In the spring of 1948, Henry R. Hope, chairman of the Fine Arts Department, in collaboration with the I.U. Foundation, pulled off a small miracle for the then sleepy town of Bloomington, Indiana and the campus of Indiana University, which was then home to only 11,414 students. The rapidly expanding and nationally recognized Fine Arts department as well as the recently completed campus Auditorium (1941), caught the attention of the Metropolitan Museum of Art which was in the process of organizing a traveling exhibition of some of its most famous paintings.
The introduction to the exhibition catalogue pointedly laid out the intent behind the Metropolitan traveling exhibition program and partnership with Indiana University:
The Metropolitan Museum of Art welcomes this opportunity to bring its treasures before the public of the Midwest. Since 1870 this Museum has pioneered in the cultural and artistic life of this continent. It has opened the door to three generations who have seen beyond it the broader horizons of our common past…
The Museum now has accumulated collections beyond, indeed, the capacity of its present buildings and the immediate needs of its metropolitan audience. Our duty and our opportunities lie in the nation at large where by sending exhibitions to other museums we may assist our colleagues in the common task of awakening Americans to the responsibilities of world leadership and the understanding between peoples.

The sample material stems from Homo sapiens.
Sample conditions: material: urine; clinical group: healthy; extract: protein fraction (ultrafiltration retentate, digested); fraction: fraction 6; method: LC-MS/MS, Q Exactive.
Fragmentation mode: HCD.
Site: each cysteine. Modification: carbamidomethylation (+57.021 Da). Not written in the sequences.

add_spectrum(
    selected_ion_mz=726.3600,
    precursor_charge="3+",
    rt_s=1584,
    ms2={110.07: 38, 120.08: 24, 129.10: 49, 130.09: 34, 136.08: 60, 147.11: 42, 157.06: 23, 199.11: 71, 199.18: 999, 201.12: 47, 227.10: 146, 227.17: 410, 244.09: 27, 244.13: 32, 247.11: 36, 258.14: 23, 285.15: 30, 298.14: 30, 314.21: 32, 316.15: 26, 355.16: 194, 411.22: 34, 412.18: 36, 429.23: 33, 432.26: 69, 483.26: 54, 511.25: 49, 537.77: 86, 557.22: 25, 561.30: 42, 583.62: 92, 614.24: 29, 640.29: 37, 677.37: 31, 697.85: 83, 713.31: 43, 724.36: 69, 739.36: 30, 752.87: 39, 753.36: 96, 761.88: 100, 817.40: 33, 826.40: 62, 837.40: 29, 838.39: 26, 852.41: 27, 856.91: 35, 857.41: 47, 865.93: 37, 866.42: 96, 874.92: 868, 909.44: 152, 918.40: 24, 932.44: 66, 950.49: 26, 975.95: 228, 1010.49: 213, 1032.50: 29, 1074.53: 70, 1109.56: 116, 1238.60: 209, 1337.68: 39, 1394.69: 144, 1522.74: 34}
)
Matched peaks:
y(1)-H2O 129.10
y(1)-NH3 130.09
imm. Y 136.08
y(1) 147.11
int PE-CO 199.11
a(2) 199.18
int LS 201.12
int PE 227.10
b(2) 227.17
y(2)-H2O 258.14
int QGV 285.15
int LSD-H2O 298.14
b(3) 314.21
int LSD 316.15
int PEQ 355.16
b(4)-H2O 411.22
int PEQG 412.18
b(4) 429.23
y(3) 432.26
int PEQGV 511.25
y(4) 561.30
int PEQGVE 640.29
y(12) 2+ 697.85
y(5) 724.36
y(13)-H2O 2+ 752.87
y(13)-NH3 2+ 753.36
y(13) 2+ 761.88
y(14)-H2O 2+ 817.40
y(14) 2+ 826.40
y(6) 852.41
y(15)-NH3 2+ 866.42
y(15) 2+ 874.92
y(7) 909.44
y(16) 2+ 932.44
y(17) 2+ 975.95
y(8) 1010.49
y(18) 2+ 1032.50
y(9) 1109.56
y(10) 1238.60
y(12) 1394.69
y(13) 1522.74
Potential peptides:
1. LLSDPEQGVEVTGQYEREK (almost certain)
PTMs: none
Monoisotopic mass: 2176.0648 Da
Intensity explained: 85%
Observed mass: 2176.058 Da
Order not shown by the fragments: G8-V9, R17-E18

We are grateful to Indiana University for its initiative and hospitality and hope this will be but the beginning of an exchange of people, ideas, and works of arts.
~Francis Henry Taylor (Metropolitan Director)
After great anticipation, at the beginning of April a special steel railroad car under special guard arrived in Bloomington via the Monon Railway, bearing, according to the Bloomington Star-Courier, “about a million and one quarters’ dollars worth of wood and canvas that has been decorated over a period of more than 400 years.”
Once unloaded, the crates were transported by truck to the south entrance of the Auditorium, where within days they would hang alongside the famous Thomas Hart Benton Murals. Over the course of the coming weeks an estimated 70,000 individuals would flock to the halls of the auditorium to gaze upon the marvels, while numerous lectures, classes, musical performances, and public and private tours were held in conjunction.
Wondering by chance WHICH 30 famous Old Master paintings traveled to Bloomington? For that you’ll have to wait until next week for Part II of the story – but I’ll just tell you that it gave this art nerd goosebumps! 😉